Why can we not prepare for weather?

AmericaniZation

OK – I'm finally irritated enough to comment on this.

I love my MacBook Pro. Everything about it is 'fab' – except its simple refusal to recogniZe English spelling of words. I know that i can add the word in question to my dictionary BUT WHY SHOULD I? Microsoft allow me the luxury of choosing my native language – why can't the (super talented) hippies in San Francisco do the same?

The letter zed (zee????) has no place in realise; itemise; criticise (they even have to change the 'z' to an 's' in criticism!!) and so on.

Get a life chaps and chapettes at Apple – give us our language back!

David

Drafts

This is the first Saturday for many weeks where I’ve had no work to do. At all. But it all starts again tomorrow.

The Advanced e-Guide/PDA programme kicked off last month with the first face to face meetings last week (in the middle of my Leeds-European week). The participants were reminded that (to get the two pronged funding) they should have submitted ‘action plans’ by 20th November. Which sort of gave us two weeks to get draft action plans read and returned before the finals had to be in. The 20th is an important date because if we (Sally, Nigel and me) don’t get them by then the Advanced e-Guide/PDA won’t get their £1,200 bursary or £1,500 capital funding. So – next weekend and Monday, we (I) will be reading action plans and (hopefully) signing them off in time for the money to be released. But this week it’s been one for chasing up drafts, reading drafts and commenting on drafts. This has been appreciated by those that submitted them but that is less than half the group I have to support. So tomorrow and Monday I will have to be chasing up those that haven’t sent in drafts.

There’s still no news of my ‘lost’ camera from the Thistle Hotel in Birmingham. I wonder what I have to do to get a manger to talk to me?

On Thursday all the MoLeNET Mentors met in London as part of this years (round 3) programme. Once again it was great to be there with everyone – all gurus to me and all considered good friends. But I do wonder why we were there in the afternoon. Some of us I understand – because the LSN sales team had to be informed about MoLeNET life and mobile learning generally, but Elaine, James, Mick and I were not involved and were only listening to what we already (mainly) knew. I suspect that if the four of us had been asked to leave and work in a different room for 2 hours, the product of that meeting would have been far more useful that the 2 hours we did spend.

Then Lilian, Ron and I went to Nottingham to join the Becta-supported (delivered by ALT) Sucessful Deployment of networked hand-held devices workshop at the National College for School Leadership. This was a vibrant meeting with lots of different input and cross-sector talk about the pedagogies of mobile learning. We three had been asked to come along and foster discussion by delivering our cool wall idea. I think it took a while for delegates to ‘get it’ but eventually they did (I think). Out point had been to begin the thinking around the use uses (video, photography, text, search, memo, reflection etc) rather than the kit itself – also, what tool might the learner own that could enable these uses?  A great day (Friday) – really enjoyed it.

Got home as quick as I could because Karen and David were coming up for the weekend. Karen is at TechDis today (Saturday) but Dave and I are shortly going to the pub!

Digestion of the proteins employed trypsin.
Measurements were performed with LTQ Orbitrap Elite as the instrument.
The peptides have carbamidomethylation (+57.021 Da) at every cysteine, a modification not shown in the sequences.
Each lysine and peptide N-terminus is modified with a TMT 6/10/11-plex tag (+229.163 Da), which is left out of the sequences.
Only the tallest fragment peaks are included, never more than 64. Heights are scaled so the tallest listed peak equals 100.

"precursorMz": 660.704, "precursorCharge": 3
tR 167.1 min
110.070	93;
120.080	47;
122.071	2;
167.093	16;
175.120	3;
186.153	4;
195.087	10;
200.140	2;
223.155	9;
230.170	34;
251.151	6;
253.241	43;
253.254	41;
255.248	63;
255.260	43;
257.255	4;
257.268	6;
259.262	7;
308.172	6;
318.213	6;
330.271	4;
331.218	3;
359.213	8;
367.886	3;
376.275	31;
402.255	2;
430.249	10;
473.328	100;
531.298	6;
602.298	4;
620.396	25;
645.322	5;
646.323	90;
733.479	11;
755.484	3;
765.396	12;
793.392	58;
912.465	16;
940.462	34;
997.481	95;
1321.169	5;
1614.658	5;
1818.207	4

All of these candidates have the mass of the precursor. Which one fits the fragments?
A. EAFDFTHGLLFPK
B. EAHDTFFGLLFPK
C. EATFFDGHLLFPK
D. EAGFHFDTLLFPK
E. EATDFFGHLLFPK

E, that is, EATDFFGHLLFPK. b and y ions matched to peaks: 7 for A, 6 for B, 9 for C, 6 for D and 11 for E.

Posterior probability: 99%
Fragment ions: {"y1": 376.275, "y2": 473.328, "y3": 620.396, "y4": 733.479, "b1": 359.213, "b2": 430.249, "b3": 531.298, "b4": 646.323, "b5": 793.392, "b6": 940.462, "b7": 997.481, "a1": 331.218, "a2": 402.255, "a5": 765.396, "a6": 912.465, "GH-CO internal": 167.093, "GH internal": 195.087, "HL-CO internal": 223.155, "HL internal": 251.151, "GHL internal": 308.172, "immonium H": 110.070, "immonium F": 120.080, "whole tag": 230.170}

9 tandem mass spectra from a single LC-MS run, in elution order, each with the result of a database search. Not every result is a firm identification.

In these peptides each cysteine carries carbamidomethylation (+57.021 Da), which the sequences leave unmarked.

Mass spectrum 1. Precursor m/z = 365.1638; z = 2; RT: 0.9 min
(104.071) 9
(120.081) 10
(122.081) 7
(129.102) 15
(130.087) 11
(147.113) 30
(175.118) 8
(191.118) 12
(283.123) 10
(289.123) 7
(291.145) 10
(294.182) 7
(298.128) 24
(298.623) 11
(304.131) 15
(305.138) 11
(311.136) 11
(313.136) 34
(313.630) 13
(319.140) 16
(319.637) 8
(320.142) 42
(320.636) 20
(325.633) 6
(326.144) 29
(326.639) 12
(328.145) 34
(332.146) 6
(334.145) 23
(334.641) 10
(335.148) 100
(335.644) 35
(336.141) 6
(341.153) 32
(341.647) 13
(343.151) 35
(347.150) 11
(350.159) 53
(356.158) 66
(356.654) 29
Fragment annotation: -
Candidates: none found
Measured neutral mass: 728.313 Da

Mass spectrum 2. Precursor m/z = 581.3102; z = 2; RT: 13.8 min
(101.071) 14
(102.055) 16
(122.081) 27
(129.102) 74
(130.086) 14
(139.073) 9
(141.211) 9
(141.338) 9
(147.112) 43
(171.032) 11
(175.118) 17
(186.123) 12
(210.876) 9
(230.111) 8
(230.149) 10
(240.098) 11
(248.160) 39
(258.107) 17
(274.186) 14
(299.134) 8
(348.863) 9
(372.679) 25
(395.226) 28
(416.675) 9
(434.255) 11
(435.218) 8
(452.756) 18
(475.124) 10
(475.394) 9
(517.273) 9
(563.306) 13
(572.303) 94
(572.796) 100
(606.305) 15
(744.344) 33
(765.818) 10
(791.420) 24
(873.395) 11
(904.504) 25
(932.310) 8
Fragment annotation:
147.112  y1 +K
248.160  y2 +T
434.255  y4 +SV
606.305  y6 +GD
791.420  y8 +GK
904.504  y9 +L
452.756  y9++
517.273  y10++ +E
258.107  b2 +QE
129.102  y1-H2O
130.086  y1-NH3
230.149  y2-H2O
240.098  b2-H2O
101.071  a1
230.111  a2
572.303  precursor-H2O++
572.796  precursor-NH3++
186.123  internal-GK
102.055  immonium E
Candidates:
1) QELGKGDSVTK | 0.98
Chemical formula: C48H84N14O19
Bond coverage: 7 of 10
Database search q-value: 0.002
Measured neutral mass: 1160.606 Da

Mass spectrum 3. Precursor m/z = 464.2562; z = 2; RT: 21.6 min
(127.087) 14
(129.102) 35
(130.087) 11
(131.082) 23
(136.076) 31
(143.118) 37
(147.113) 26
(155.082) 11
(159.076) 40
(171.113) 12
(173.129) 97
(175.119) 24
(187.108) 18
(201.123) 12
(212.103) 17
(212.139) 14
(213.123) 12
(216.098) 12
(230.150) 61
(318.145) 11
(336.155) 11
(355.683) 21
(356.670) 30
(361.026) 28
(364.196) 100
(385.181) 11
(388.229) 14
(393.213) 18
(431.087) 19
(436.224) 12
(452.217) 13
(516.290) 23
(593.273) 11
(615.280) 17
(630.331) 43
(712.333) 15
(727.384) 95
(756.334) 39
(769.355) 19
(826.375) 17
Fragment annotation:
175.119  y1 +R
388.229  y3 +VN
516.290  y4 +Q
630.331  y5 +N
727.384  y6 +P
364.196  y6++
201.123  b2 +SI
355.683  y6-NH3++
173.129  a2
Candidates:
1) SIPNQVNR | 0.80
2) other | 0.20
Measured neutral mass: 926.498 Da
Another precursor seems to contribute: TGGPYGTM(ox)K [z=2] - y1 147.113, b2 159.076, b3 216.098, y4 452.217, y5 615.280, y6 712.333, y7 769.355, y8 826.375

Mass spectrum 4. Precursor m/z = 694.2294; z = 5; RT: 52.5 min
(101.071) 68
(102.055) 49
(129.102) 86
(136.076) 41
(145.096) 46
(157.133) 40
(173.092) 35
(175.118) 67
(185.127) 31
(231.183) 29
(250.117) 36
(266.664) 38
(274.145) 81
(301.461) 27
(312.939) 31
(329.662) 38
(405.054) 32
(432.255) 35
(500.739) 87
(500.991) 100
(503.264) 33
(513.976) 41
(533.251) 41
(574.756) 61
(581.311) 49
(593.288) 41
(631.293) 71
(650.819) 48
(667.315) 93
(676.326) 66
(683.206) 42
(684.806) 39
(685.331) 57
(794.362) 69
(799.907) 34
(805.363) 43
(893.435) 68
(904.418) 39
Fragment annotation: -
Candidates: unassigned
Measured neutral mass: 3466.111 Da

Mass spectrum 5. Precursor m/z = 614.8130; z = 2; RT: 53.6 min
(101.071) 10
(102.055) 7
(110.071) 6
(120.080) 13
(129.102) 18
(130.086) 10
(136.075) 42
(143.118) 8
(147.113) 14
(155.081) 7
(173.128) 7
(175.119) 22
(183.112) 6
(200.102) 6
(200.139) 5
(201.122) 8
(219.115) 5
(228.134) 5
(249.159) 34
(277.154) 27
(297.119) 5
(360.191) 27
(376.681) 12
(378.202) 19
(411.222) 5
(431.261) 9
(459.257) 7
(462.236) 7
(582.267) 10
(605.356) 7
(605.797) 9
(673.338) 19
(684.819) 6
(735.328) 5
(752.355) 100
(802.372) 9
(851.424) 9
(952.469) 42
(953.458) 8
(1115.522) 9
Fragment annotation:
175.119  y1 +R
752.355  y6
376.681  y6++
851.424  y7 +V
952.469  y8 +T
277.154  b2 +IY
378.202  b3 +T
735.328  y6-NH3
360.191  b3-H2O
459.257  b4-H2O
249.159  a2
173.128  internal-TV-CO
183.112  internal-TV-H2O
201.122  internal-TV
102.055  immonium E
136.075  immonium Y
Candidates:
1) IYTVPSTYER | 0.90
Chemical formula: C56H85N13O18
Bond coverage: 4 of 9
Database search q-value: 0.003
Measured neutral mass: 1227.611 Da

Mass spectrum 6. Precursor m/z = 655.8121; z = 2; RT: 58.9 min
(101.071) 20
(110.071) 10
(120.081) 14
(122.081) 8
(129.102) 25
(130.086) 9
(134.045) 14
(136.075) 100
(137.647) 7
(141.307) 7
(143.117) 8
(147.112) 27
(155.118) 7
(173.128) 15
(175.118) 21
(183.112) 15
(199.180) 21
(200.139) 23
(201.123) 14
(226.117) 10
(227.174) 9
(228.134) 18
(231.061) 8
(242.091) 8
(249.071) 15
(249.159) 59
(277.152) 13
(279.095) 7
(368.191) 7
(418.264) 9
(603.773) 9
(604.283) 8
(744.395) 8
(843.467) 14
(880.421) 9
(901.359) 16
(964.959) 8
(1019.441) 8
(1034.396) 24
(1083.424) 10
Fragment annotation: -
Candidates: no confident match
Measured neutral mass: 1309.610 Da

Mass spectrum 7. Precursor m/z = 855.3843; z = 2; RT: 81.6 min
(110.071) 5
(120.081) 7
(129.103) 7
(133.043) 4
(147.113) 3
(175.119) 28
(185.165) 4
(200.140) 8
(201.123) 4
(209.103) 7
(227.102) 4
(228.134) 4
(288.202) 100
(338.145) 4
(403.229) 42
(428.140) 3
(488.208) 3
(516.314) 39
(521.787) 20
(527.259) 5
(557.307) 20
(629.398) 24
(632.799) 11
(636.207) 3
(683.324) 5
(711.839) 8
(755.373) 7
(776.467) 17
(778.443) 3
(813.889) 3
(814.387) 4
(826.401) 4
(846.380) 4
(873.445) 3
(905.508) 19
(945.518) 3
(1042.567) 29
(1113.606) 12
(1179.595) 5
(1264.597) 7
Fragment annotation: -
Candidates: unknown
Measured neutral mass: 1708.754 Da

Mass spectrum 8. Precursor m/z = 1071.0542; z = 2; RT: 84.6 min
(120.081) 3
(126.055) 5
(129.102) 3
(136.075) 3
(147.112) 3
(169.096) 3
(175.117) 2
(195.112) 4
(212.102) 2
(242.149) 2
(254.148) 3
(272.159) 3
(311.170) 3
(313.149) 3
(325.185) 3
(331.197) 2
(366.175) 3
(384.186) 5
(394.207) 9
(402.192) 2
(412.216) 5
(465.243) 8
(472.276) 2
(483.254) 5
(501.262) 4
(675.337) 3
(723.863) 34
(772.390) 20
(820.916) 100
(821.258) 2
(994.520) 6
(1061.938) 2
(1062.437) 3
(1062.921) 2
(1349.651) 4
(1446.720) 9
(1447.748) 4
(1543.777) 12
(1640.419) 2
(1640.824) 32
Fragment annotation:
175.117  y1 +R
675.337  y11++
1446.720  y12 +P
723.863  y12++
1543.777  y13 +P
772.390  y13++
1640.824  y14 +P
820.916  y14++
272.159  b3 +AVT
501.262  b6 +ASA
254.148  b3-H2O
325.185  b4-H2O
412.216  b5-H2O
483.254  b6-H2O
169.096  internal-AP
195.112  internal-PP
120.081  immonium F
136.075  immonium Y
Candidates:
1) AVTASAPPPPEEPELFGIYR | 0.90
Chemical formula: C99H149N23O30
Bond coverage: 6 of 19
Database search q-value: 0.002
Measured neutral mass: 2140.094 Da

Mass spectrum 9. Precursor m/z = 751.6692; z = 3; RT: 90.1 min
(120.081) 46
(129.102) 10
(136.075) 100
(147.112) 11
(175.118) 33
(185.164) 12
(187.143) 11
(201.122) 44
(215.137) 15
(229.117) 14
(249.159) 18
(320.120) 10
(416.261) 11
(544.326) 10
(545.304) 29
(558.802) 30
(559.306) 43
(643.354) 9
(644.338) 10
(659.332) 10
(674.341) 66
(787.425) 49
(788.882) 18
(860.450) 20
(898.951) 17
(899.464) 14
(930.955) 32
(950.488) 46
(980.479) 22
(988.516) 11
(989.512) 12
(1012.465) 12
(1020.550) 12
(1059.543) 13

Leeds 2

Cold Turkey.

I’m now at the end of a rock and roll week with only one more day to go before I can put my feet up for a short while [I wrote this on Saturday – I’m now on my ‘feet-up’ day]. I’ve booked myself a day off on Monday [today – yippee] but have already committed to make many phone calls and ‘quick’ replies before it starts again in earnest on Tuesday.

Since Saturday last, Sharon and I have been in Leeds working with a large group of adult learners, here to improve their language, understanding of British culture and ICT. Also see https://eduvel.wordpress.com/2009/11/02/leeds-1/ Through Monday to Wednesday, we were joined by Lilian (@xlearn : www.xlearn.co.uk).

Advanced e-Guides and PDAs
Late on Monday afternoon, I had to leave the group and go to London where I worked with other colleagues to deliver the Advanced PDA/e-Guides course. Sally Betts, Nigel Davies and I worked through the day to deliver this course for the first time. We’d spent Monday night having dinner at a place on Tabernacle Street, just behind the hotel on City Road. Apparently, the restaurant was a member’s club but really – you had to be a member to find it. The only recognition that it existed at all was a small plaque above a buzzer, by the side of an innocuous door. Inside it looked great and the food was good – what we could see of it. The light was so dim, we each had to use our mobile phones (or iTouch in my case) to read the menu. We shared the most wonderful and most green bowl of olives I’ve ever seen.  On Tuesday, we repeated the course again in Birmingham but without the excellent food.

And then it was back to the Europeans.

Back again
It sounded like they had had a great time in Bradford on Tuesday, where they had gone to explore the Pakistani culture living within the British culture. For many, this was the first time they had witnessed women wearing the burkha outside of television news and made them stop and think. They also visited a Mosque and were given a talk about Islamic tradition and culture. The National Media Museum also provided them with a two-hour workshop, where they learned the tips and techniques of television. http://www.nationalmediamuseum.org.uk/ Their enjoyment of this day was reflected in their blogs (read on)…

Lilian had introduced blogs on Wednesday, so my plan on Thursday was for them to continue with blogs for a while and to move back onto their Bonfire Night web quest before lunch.  Which is what we did, but there was such a lot of questions about blogging that many neglected the web quest. Although Blogger is remarkably simple to set up and use (and links directly to all the other iGoogle tools) it was not the best choice within the University.

Techie Stuff